John Jeyes Award

The John Jeyes Award is for chemistry in relation to the environment.

2018 Winner

Professor Martyn Chipperfield

2018 John Jeyes Award Winner

Professor Martyn Chipperfield, University of Leeds

General information

  • Run biennially - Closed
  • The winner receives 2000, a medal and a certificate
  • The winner will complete a UK lecture tour
  • The winner will be chosen by the Environment, Sustainability and Energy Division Awards Committee           

Guidelines for Nominators

  • Only RSC Members can nominate for this award
  • Nominees may NOT nominate themselves
  • The award is open to nominees based in the UK or internationally
  • There are no age restrictions associated with this award
  • When nominating previous RSC prize or award winners, please remember that a person cannot be awarded twice for substantially the same body of work    

To make a nomination please use our online awards nominations system to submit the following:

  • Your name, contact details, and membership number (please contact the RSC Membership team if you do not know your membership details)
  • The nominee's name and contact details 
  • An up to date CV for the nominee (no longer than one A4 side, 11pt text) which should include a summary of their education and career, a list of 5 relevant publications, total numbers of publications and patents (if appropriate) and website URL if relevant
  • A supporting statement (up to 4500 characters, not including spaces) addressing the selection criteria 
  • A short citation describing what the nominee should be awarded for. This must be no longer than 250 characters (not including spaces) and ideally no longer than one sentence
  • References are not required for this award and will not be accepted    

The RSC reserves the right to rescind any Prize or Award if there is reasonable grounds to do so. All nominators will be asked to confirm that, to the best of their knowledge, there is no confirmed or potential impediment to their nominee receiving this prize/award related to their professional standing. Our Professional Practice and Code of Conduct can be referred to as a guide on expected standards.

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Selection Criteria for RSC Awards

Our selection committees base their evaluations primarily on the overall quality of relevant contributions made by nominees and not simply on quantitative measures.

The selection committee(s) will consider the following aspects of all nominations for scientific research Awards as appropriate:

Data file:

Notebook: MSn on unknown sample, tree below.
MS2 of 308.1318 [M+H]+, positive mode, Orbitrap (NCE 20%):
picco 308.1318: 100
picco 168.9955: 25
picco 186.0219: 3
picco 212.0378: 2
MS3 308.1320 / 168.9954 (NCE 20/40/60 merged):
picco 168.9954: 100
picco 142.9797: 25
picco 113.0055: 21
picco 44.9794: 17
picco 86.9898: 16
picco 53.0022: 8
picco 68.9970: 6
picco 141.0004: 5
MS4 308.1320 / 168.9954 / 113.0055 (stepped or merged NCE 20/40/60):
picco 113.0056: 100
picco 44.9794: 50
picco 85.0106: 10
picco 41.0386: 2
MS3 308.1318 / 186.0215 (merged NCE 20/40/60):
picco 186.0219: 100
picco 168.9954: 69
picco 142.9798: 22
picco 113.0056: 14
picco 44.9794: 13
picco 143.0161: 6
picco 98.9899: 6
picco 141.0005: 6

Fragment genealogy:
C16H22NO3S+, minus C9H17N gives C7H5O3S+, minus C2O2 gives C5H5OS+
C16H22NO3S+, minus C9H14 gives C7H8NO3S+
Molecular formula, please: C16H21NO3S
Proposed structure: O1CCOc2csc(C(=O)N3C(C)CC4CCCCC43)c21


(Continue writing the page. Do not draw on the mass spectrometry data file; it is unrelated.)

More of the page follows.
• Originality of research
  • Impact of research
  • Quality of publications and/or patents and/or software
  • Innovation
  • Professional standing
  • Collaborations and teamwork
  • Other indicators of esteem indicated by the nominee/nominator    

Environment, Sustainability and Energy Division Awards Committee

  • Mercedes Maroto-Valer, Heriot-Watt University (Chair)
  • Tim Bradley, Independent Consultant
  • Gary Fones, University of Portsmouth
  • Caroline Gauchotte-Lindsay, University of Glasgow
  • Julia Fahrenkamp-Uppenbrink, Science AAAS 
  • Martin Rose, Independent Consultant


Previous Winners

John Jeyes Award Previous Winners

1976 - present

History of the Award

John Jeyes
The John Jeyes Award, founded in 1975 through an endowment from the Jeyes Group, commemorates the initiative of inventor and scientist John Jeyes.

In 1877, John Jeyes filed a patent for his disinfectant liquid.  Over 130 years later, the Jeyes Group still uses his formula to produce the classic Jeyes fluid.  Jeyes was granted the Royal Warrant in 1896 and the Jeyes Group is still proud to supply the UK's Royal Household.

Dr John Woodman (President of the South Western branch of the British Medical Association) partially attributes the absence of deaths during treatment of Scarlet Fever patients from 1877-1887 to the use of "Warm baths with some Jeyes' fluid in. preventing the spread of the infection".1 

Previously called the John Jeyes lectureship, the first recipient of this award in 1976 was R. L. Wain for his contributions to chemistry in relation to the environment. The lectureship encouraged those working in more applied fields and the lecturer could, if appropriate, review a particular field and recommend new applications or actions resulting from research in that area.

1. Br Med J 2 (1439): 173-4. July 1888

Contact and Further Information

Royal Society of Chemistry, Thomas Graham House, Cambridge Science Park, Milton Road, Cambridge, CB4 0WF
Tel: +44 (0)1223 420066